Friday, November 21, 2008

the "d" word

Most casual observers aren't familiar with the term "deflation," unless they are thinking about letting the air out of the neighbor's tires for blocking the driveway. Deflation isn't a good thing, despite the immediate impulse to see a drop in prices that way. In fact, deflation is very much like letting the air out of the tires for the entire economy.

Why? If you expect prices on a new washing machine to be cheaper in three months, you'll probably put off buying one for a while, right? Same with a house, or a car, or any other purchase that you don't need right now. And that slows the economy badly. Investors become reluctant to put money into a business if they have to pay for equipment and all at today's prices to sell their product or services at tomorrow's lower prices. Employers become reluctant to hire people at today's wages knowing that their earnings will drop.

Really, it's a pretty crappy situation to be in. This is one very big reason to go big and bold with a fiscal stimulus. And it has to be the federal government. Most states (including the big one, California) have foolishly hobbled themselves with laws and constitutional amendments requiring them to have balanced budgets. So when the economy slows and government revenue slows, state spending ALSO slows at PRECISELY the time when you want MORE spending to spur economic activity. So Congress and President-Elect Obama - think big. Spend. Dealing with large deficits is a pain, but compared to inflation it's a walk in the park. Because you know what? If we have deflation the current huge deficits, left to us by the de facto Bush Administration that has achieved little but lining the pockets of the wealthy, become even LARGER in real terms anyway.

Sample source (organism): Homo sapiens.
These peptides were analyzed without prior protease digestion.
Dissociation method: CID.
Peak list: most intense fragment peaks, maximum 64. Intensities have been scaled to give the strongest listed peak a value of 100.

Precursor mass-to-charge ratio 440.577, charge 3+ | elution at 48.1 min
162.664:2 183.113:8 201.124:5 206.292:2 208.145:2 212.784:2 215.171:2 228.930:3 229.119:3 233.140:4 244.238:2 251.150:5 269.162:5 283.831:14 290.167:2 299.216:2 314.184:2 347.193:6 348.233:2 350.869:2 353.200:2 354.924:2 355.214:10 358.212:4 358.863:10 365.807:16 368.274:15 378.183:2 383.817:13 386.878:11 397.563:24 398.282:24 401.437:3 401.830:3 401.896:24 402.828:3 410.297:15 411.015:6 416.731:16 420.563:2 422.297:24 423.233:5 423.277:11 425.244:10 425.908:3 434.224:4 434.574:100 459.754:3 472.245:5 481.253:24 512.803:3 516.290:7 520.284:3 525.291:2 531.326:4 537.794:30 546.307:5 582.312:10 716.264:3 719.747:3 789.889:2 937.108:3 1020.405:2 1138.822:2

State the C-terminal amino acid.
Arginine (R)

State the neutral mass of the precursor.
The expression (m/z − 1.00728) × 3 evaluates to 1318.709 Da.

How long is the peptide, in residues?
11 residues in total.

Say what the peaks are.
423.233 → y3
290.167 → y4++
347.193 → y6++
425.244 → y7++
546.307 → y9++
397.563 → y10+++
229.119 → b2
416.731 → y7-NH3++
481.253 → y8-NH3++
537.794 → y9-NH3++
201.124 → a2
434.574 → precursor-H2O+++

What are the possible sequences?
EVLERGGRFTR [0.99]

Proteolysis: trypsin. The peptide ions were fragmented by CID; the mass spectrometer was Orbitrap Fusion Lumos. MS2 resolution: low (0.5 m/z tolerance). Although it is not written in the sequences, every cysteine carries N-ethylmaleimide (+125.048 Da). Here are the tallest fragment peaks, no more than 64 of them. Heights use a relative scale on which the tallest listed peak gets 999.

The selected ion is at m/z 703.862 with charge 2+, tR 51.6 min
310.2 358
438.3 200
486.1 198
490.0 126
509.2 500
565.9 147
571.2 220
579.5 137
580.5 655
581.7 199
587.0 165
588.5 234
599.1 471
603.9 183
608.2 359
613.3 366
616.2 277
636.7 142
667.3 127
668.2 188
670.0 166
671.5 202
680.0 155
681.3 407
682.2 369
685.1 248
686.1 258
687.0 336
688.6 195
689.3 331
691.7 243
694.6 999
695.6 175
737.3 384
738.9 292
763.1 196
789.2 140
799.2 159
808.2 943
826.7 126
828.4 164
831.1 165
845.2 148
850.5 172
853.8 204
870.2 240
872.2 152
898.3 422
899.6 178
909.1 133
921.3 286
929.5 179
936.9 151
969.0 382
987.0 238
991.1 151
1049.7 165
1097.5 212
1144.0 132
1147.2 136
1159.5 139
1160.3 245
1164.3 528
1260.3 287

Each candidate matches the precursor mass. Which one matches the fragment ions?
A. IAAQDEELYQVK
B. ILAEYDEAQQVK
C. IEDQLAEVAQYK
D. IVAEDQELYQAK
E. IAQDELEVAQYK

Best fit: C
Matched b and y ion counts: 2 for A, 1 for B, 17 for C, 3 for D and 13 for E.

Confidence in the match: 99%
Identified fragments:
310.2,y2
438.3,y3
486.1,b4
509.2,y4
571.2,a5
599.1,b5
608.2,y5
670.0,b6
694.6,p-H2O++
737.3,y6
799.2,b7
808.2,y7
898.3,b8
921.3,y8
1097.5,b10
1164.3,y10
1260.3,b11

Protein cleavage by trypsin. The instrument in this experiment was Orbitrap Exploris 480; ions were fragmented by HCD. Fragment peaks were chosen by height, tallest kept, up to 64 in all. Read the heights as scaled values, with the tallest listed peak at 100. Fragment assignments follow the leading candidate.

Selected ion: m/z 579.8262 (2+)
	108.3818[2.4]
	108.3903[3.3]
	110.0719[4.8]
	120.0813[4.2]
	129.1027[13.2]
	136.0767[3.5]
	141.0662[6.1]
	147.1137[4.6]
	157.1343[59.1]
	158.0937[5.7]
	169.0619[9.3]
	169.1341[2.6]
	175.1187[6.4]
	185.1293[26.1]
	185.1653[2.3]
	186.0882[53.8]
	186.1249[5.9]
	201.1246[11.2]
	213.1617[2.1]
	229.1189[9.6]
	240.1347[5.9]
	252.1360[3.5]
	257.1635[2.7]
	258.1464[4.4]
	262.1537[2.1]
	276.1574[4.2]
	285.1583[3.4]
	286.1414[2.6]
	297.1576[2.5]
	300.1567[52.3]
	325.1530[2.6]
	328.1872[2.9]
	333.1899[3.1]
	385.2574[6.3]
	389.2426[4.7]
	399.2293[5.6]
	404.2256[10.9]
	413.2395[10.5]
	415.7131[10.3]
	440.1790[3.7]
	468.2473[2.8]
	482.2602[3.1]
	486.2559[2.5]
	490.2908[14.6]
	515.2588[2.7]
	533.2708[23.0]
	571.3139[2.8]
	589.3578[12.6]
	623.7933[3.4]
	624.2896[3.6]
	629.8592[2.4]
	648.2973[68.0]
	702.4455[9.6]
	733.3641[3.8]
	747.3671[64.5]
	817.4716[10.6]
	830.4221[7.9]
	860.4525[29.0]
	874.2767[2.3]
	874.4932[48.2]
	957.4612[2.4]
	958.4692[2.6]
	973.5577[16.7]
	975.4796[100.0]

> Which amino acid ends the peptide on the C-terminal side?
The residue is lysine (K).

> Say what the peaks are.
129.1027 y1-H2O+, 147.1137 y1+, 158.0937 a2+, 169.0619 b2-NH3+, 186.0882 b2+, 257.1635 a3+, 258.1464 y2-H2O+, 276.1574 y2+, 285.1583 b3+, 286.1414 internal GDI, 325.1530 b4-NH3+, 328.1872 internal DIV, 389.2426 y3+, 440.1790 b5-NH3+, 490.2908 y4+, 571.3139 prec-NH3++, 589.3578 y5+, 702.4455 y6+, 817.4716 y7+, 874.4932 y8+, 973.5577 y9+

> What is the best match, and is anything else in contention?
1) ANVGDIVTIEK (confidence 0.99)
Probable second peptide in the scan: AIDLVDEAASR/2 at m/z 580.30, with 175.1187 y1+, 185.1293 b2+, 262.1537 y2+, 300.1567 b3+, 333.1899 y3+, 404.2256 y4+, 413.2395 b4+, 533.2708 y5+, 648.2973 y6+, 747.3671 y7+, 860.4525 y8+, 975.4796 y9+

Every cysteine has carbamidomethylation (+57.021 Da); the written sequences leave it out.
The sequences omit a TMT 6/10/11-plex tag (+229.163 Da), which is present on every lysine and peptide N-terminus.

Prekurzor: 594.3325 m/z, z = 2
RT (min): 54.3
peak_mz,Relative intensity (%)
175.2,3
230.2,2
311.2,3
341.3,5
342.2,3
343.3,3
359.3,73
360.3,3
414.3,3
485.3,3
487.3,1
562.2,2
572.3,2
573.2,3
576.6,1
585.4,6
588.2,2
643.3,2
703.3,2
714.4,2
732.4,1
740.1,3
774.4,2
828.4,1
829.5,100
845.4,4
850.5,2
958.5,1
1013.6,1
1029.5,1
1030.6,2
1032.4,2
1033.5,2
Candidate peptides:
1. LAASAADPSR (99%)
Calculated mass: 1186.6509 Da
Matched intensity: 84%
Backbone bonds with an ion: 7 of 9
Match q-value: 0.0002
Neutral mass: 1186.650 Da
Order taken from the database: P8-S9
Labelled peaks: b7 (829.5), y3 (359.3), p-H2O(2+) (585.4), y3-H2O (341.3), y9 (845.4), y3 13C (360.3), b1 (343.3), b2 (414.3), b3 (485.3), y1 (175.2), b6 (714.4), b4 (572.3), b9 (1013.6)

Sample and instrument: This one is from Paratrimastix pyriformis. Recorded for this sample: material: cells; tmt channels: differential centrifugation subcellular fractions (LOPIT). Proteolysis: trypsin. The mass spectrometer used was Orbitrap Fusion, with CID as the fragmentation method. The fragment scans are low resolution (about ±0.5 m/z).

Oh, and to revisit the question of financial markets (Citigroup? Oh please don't fall over.), by way of remembering how interconnected all this is, the consequences of a collapse by General Motors, Ford, and Chrysler wouldn't "merely" cost us millions of jobs at a bad time. It would also hurt the financial markets. Lots of institutional investors like pension funds hold lots and lots of bonds in these companies...



Post a Comment

<< Home